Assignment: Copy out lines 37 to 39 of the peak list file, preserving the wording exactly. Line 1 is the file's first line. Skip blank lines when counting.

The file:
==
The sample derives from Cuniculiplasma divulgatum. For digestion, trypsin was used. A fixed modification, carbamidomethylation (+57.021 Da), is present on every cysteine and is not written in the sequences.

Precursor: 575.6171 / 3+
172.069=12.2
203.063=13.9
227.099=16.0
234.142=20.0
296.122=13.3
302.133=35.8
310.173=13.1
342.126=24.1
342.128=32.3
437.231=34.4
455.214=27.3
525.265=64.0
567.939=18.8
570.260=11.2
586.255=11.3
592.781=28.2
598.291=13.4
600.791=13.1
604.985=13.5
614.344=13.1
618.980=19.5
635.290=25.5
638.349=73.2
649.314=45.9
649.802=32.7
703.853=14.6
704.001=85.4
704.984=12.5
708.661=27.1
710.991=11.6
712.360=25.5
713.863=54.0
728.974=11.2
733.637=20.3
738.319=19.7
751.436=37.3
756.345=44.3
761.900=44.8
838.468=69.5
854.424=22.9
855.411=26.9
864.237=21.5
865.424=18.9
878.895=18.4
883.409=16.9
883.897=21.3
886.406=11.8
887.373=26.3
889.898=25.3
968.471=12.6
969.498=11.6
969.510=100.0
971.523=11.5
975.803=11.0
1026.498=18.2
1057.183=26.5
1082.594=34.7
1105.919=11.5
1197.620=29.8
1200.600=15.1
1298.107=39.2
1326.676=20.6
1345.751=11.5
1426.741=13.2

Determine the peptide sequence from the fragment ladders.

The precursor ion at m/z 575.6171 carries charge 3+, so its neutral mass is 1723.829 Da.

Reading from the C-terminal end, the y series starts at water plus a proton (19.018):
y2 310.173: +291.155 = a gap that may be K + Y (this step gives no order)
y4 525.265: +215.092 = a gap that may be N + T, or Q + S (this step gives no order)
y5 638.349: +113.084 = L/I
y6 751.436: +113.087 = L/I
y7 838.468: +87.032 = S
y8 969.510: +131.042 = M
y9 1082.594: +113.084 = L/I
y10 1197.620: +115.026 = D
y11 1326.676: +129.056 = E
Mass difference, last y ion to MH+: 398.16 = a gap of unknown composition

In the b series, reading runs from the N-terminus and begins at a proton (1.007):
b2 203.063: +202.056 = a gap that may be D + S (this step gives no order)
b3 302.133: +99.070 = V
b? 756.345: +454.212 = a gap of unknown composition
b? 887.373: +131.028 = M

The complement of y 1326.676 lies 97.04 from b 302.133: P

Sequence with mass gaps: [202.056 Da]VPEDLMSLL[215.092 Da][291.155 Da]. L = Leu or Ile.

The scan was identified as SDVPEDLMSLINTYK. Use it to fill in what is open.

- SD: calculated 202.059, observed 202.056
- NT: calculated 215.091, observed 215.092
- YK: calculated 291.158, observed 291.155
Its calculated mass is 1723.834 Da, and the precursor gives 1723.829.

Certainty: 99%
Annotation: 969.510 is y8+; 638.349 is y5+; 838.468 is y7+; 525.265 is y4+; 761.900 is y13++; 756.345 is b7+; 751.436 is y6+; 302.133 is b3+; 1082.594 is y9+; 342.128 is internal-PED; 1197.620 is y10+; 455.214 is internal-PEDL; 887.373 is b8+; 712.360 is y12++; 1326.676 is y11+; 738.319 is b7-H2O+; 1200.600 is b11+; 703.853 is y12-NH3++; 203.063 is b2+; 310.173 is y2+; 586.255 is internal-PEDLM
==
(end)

738.319=19.7
751.436=37.3
756.345=44.3